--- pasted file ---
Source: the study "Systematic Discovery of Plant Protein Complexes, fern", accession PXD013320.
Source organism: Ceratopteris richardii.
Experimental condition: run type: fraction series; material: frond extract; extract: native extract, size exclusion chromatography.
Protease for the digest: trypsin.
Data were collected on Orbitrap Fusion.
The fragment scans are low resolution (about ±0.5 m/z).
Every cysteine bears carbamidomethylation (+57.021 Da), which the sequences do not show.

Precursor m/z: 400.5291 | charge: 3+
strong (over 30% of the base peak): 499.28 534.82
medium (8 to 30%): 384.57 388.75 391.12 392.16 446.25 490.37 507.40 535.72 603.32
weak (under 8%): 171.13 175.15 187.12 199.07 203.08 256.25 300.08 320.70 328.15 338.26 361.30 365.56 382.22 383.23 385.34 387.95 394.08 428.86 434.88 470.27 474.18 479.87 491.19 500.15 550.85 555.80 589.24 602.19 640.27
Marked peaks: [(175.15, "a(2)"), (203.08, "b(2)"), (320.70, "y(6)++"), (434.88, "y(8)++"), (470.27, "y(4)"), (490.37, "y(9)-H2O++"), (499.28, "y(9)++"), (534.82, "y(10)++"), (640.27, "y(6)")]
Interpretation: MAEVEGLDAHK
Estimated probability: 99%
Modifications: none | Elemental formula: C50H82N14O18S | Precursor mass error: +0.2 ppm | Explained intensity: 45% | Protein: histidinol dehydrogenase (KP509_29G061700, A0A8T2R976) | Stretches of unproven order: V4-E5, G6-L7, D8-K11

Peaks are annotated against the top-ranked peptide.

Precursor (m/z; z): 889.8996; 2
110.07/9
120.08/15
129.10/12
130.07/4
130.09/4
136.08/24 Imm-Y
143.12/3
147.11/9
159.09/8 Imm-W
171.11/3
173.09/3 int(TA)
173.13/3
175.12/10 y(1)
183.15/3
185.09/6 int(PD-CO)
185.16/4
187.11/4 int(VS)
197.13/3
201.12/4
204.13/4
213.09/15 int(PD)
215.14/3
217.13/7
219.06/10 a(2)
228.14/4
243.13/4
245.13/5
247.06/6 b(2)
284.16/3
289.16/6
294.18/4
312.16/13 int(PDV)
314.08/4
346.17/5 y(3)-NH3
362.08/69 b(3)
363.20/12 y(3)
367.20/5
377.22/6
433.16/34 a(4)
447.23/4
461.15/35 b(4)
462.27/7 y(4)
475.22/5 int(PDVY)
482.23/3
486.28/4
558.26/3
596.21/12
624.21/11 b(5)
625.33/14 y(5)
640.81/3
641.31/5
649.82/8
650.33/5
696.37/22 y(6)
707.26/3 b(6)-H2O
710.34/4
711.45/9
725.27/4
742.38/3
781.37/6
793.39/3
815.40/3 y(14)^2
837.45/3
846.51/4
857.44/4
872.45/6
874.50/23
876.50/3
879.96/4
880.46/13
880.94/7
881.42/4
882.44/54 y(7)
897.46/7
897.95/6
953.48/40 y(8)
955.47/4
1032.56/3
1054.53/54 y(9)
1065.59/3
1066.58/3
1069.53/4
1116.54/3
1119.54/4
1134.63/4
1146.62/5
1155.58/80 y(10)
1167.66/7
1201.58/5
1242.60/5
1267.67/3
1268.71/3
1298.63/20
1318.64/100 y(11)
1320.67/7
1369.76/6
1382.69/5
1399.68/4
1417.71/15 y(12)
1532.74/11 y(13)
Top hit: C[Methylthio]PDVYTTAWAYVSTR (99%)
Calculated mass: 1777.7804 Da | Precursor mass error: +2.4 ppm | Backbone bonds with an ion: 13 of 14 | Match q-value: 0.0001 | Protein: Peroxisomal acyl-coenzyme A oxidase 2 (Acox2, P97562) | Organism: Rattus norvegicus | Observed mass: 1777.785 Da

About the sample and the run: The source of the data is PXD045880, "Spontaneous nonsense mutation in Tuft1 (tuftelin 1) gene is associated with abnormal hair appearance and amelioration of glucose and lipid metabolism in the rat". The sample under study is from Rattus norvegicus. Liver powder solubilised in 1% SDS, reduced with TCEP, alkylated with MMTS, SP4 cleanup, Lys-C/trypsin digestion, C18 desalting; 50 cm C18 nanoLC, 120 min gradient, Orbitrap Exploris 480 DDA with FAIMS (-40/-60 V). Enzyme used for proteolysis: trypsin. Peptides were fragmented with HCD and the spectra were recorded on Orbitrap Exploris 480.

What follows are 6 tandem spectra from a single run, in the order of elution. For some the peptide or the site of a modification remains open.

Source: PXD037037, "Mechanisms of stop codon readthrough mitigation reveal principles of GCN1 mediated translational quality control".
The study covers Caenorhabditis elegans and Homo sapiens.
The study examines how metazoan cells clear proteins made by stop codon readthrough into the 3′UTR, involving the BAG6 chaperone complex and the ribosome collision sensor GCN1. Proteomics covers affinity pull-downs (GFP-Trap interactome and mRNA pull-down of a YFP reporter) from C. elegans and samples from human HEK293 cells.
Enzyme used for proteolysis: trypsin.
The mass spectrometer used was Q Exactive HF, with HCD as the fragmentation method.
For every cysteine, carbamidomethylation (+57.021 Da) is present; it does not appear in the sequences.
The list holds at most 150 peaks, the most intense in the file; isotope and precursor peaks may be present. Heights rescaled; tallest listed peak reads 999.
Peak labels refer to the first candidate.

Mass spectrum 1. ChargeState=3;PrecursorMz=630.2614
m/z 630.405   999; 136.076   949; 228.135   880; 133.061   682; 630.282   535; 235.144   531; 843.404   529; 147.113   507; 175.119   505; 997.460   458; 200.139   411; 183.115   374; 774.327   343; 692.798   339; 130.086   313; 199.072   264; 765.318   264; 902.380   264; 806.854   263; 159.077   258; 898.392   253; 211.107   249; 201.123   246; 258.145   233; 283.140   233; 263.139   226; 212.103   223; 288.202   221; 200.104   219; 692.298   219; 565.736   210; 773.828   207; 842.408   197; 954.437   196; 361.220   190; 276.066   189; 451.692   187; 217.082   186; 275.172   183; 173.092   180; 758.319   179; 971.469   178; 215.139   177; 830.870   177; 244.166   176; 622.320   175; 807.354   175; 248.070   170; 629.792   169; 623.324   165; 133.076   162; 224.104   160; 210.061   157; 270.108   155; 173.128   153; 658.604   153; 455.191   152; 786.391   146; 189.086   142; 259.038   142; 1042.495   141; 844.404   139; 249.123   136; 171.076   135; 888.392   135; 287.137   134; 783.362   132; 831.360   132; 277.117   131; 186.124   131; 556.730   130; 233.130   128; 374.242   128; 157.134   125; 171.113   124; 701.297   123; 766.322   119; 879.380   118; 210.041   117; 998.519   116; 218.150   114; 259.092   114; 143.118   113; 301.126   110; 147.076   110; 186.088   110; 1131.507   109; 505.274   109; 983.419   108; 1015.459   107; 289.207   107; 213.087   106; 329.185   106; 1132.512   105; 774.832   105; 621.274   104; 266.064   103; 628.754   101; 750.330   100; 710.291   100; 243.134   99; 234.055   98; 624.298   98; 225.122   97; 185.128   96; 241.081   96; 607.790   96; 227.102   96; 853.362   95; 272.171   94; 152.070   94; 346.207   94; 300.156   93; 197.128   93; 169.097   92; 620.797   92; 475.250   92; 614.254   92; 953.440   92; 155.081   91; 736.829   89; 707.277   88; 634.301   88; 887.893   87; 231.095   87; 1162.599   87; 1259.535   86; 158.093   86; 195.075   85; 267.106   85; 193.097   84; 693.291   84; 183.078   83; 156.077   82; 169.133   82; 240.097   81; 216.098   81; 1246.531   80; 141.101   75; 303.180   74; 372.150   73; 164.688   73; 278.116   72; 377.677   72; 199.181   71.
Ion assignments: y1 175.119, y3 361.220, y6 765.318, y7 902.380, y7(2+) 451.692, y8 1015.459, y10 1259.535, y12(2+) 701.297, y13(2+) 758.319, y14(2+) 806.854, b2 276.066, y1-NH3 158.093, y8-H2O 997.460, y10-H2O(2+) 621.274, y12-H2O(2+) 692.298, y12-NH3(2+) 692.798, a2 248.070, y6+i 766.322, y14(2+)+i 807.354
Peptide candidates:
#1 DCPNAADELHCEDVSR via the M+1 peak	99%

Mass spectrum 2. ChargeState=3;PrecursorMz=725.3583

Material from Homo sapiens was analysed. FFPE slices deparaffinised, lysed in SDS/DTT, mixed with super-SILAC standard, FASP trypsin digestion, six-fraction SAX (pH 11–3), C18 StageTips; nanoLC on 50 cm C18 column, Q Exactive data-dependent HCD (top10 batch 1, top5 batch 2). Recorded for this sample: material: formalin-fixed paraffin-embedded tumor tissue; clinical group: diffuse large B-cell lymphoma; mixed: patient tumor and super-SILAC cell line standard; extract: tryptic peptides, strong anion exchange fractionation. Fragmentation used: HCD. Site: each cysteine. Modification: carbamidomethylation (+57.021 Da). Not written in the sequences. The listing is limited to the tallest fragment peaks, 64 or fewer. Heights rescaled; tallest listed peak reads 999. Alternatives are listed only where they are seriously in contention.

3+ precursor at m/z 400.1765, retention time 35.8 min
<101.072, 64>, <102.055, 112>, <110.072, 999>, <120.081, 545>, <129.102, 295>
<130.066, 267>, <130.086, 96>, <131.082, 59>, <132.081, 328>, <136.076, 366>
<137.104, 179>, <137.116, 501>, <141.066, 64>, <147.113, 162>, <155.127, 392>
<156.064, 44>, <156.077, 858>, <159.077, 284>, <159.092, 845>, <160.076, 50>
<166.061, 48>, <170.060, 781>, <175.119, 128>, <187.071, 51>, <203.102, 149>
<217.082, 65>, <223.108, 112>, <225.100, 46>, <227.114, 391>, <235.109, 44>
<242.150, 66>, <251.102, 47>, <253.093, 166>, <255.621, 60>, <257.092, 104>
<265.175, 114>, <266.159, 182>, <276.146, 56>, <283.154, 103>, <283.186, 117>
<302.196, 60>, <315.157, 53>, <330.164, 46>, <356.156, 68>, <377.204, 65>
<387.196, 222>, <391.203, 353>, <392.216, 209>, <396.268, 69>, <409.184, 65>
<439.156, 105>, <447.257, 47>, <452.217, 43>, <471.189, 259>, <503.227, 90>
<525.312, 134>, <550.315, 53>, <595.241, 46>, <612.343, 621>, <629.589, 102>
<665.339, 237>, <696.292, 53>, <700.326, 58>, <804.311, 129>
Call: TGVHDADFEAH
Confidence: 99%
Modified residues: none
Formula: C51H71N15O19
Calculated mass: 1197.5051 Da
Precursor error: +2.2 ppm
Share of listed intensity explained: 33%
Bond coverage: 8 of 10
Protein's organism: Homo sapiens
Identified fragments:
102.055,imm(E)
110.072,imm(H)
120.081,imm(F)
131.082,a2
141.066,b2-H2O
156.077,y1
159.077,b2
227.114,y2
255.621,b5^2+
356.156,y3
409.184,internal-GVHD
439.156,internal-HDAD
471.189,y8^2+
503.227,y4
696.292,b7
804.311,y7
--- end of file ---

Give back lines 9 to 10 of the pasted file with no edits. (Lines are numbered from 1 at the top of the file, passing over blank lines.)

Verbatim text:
strong (over 30% of the base peak): 499.28 534.82
medium (8 to 30%): 384.57 388.75 391.12 392.16 446.25 490.37 507.40 535.72 603.32